We were in Churchill in 2017 and we headed up the river in our small research zodiac. We went to Mosquito Creek and man the mosquitos are insane! You can lean on them, they formed a wall around the boat haha
Mosquito Creek is an area where according to local knowledge the whales give birth. So we were drifting with the speakers in the water and we were listening to this cacophony of sounds and suddenly we heard these persistent maternal contact calls that I had learn to recognize so well. There’s a quality to these calls when a calf is born that is much more urgent and high pitched and persistent than the regular daily contact calls that they use. We looked and right by out boat, literally an arm reach away, was a little calf. It was a newborn, you could see its fetal folds, and we looked around and could see that the adults were further away, so we figured that the mom was calling this calf, that the calf had got away in the very turbid water.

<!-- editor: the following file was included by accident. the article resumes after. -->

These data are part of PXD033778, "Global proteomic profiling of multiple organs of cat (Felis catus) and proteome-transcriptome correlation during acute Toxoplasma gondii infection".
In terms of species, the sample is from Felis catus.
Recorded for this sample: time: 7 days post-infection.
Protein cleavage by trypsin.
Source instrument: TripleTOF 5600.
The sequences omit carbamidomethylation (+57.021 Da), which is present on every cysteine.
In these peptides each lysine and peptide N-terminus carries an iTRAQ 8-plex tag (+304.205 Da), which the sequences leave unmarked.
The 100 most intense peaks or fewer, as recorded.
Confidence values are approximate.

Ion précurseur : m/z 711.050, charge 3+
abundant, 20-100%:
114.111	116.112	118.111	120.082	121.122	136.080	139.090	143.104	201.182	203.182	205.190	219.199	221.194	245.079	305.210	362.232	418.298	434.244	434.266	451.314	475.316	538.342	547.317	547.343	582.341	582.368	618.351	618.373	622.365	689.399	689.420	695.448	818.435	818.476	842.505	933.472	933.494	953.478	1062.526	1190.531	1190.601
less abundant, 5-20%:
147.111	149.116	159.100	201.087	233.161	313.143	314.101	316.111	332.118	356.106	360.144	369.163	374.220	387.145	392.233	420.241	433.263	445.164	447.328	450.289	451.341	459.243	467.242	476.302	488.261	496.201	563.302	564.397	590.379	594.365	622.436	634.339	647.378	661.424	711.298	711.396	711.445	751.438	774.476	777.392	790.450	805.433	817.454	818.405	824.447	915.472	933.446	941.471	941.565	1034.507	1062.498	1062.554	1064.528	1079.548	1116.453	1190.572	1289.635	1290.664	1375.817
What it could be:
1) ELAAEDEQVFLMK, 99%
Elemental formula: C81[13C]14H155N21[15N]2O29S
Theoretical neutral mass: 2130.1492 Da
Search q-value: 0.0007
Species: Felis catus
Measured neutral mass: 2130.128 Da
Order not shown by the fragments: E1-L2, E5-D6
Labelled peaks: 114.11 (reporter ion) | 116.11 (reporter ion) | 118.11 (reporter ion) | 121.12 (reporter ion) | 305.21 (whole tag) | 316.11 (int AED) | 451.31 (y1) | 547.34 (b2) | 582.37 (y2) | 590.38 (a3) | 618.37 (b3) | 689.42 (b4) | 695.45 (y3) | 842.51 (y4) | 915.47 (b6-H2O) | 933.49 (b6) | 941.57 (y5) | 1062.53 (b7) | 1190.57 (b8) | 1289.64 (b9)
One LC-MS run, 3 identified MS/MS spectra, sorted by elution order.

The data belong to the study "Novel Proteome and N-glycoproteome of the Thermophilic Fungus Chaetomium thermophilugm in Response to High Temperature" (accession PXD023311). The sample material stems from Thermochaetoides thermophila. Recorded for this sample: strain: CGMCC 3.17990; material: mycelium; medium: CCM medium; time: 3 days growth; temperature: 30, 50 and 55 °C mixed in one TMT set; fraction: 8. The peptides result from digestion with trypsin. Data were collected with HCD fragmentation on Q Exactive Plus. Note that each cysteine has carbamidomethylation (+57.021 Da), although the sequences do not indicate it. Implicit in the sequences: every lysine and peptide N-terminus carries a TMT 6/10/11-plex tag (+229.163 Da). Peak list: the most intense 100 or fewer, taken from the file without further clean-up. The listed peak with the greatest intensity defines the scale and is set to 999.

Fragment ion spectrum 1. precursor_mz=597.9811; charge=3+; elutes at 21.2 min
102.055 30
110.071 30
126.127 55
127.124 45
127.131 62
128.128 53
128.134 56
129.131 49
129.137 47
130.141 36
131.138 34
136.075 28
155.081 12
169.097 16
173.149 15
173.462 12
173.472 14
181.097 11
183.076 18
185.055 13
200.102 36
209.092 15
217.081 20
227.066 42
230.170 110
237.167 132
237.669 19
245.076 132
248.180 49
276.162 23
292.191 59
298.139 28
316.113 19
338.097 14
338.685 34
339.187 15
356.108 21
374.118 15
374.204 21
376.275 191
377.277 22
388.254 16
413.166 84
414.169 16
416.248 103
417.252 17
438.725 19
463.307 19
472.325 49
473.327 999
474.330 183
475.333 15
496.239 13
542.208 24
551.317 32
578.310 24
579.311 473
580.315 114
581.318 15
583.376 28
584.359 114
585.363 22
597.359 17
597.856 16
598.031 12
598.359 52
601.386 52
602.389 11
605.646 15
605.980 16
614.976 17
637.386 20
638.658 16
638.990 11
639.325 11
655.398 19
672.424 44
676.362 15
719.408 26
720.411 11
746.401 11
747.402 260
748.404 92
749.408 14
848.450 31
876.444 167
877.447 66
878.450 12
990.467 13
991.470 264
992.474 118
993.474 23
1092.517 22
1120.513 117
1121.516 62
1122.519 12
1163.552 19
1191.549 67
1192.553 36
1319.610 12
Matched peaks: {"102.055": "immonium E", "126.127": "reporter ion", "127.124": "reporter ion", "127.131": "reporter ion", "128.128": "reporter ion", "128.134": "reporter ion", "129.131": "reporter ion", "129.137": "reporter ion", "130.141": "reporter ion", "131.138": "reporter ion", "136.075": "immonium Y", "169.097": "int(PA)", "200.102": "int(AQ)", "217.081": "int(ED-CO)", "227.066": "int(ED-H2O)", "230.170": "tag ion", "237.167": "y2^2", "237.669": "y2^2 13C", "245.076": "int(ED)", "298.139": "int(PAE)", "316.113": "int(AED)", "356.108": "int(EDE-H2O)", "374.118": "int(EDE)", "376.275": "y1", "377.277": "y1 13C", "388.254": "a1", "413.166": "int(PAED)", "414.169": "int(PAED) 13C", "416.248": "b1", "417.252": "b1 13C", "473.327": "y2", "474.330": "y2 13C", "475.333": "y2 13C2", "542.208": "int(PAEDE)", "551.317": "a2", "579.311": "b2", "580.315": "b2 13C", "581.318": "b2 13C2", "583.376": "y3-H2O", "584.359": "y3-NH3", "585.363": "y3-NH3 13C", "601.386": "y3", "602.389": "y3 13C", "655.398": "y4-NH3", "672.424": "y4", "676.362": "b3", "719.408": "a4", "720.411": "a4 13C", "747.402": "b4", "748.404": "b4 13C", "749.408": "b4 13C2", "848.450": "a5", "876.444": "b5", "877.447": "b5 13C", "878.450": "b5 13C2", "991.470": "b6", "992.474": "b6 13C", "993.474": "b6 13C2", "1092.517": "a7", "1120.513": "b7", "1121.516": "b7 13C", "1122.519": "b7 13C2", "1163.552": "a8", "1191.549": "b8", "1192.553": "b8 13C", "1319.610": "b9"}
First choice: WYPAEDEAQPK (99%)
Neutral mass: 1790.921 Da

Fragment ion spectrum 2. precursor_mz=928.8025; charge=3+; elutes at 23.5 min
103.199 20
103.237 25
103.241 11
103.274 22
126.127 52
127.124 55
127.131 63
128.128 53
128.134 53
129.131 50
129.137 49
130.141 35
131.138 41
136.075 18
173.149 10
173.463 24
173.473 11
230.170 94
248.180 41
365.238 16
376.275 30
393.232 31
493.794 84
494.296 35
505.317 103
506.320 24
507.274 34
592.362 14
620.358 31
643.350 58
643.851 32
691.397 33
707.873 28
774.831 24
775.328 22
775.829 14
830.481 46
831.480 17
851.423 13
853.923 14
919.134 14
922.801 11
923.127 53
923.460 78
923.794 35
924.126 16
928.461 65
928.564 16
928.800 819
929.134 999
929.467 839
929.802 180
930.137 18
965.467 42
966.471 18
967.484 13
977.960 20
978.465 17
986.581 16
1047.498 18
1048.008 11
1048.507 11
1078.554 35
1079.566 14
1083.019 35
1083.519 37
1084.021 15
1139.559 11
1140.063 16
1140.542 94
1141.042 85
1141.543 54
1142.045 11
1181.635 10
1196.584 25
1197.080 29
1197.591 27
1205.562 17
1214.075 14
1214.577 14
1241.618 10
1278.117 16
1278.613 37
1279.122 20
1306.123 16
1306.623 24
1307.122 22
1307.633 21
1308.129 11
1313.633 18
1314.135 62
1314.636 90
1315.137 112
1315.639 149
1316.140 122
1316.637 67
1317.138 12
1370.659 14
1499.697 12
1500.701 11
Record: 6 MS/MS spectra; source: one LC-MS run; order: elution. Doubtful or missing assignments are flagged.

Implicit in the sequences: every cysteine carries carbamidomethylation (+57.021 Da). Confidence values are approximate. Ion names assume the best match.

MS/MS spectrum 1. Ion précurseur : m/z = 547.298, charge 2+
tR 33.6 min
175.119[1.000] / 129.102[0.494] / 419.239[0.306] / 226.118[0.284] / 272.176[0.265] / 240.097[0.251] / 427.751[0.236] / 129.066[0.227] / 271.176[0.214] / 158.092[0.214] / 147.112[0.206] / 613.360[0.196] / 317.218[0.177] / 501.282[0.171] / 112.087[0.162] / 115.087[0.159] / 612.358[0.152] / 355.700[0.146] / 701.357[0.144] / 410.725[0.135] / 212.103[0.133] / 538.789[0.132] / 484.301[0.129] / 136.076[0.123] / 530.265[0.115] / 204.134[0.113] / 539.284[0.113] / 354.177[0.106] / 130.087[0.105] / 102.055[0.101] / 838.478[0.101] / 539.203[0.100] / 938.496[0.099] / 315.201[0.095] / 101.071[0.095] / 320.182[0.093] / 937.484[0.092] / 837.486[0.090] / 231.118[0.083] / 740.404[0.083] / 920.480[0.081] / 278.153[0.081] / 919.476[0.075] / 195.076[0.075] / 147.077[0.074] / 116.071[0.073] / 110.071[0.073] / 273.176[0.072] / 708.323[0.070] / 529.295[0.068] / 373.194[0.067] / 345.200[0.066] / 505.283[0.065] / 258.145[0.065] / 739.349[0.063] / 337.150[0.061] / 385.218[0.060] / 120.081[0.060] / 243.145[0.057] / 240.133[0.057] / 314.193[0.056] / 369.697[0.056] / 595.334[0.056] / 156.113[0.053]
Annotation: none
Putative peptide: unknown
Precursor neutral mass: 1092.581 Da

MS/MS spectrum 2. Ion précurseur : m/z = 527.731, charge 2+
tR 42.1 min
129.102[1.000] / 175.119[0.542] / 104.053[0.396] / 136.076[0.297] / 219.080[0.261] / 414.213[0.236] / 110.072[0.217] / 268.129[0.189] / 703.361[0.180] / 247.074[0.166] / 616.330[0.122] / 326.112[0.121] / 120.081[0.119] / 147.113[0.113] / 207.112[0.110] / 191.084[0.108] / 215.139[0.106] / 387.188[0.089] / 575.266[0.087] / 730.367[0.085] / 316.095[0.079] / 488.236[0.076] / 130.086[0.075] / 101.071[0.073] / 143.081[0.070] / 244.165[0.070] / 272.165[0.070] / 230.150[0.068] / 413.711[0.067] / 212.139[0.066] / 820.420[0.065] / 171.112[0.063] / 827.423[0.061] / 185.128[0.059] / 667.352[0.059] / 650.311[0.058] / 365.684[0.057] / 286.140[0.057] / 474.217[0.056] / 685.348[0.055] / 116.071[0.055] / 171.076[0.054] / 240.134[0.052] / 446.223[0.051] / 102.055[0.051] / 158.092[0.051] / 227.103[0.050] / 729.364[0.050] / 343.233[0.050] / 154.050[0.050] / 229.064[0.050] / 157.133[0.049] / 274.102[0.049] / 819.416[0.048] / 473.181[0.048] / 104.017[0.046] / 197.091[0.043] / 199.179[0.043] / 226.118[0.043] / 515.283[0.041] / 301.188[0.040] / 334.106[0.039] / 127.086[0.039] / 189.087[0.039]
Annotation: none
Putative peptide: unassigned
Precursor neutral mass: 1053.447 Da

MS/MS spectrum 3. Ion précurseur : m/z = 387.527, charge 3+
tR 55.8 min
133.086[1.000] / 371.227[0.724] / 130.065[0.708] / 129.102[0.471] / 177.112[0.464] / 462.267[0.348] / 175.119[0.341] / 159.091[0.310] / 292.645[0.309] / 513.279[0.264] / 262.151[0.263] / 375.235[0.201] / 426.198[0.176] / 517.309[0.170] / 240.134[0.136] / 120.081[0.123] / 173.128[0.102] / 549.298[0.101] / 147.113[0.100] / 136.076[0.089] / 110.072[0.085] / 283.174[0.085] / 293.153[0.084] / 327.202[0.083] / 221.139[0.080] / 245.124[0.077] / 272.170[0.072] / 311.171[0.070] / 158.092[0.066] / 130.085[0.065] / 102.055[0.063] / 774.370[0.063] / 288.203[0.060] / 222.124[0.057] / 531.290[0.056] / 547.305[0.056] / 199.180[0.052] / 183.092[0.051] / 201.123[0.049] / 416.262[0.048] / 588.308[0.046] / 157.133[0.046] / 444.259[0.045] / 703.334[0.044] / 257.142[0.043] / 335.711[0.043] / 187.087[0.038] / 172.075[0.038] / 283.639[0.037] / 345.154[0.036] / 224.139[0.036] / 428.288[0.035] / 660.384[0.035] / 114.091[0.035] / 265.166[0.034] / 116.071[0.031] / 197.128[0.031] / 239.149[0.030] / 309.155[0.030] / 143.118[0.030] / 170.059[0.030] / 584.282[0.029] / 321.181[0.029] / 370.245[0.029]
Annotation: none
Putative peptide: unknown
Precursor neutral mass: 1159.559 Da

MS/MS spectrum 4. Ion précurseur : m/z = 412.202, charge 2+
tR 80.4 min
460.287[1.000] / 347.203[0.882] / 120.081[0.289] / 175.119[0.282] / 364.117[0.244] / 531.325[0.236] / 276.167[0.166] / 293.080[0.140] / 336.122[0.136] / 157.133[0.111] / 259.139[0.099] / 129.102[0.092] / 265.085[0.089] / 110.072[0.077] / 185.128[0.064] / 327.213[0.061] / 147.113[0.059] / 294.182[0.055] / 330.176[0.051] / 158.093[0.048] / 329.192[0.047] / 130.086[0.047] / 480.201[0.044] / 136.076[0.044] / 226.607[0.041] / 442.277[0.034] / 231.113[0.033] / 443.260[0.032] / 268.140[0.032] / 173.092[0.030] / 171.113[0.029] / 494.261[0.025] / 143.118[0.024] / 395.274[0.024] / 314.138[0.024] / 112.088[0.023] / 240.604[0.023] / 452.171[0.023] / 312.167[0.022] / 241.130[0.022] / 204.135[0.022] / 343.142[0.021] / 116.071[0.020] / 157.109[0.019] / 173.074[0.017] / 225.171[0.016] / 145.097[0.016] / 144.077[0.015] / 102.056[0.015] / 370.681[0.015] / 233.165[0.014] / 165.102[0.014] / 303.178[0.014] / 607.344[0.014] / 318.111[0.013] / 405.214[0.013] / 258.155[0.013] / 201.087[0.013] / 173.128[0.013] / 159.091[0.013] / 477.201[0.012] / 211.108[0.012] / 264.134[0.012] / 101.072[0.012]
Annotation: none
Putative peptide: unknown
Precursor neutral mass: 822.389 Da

The calf went under water and the contact calls subsided and the group moved away so we assumed that they reunited for a happy ending.
What this told me was that the sounds that we hear, when you hear a species for so long, when you become familiar with their language, with their moods, that the sounds become to act as indicators of what’s going on. We might not have looked for this calf if we we weren’t sure of what was happening. This is why the ecology of these sounds is so important.
This post was adapted from a voice recording in the twenty first episode of the Whale Tales Podcast, listen here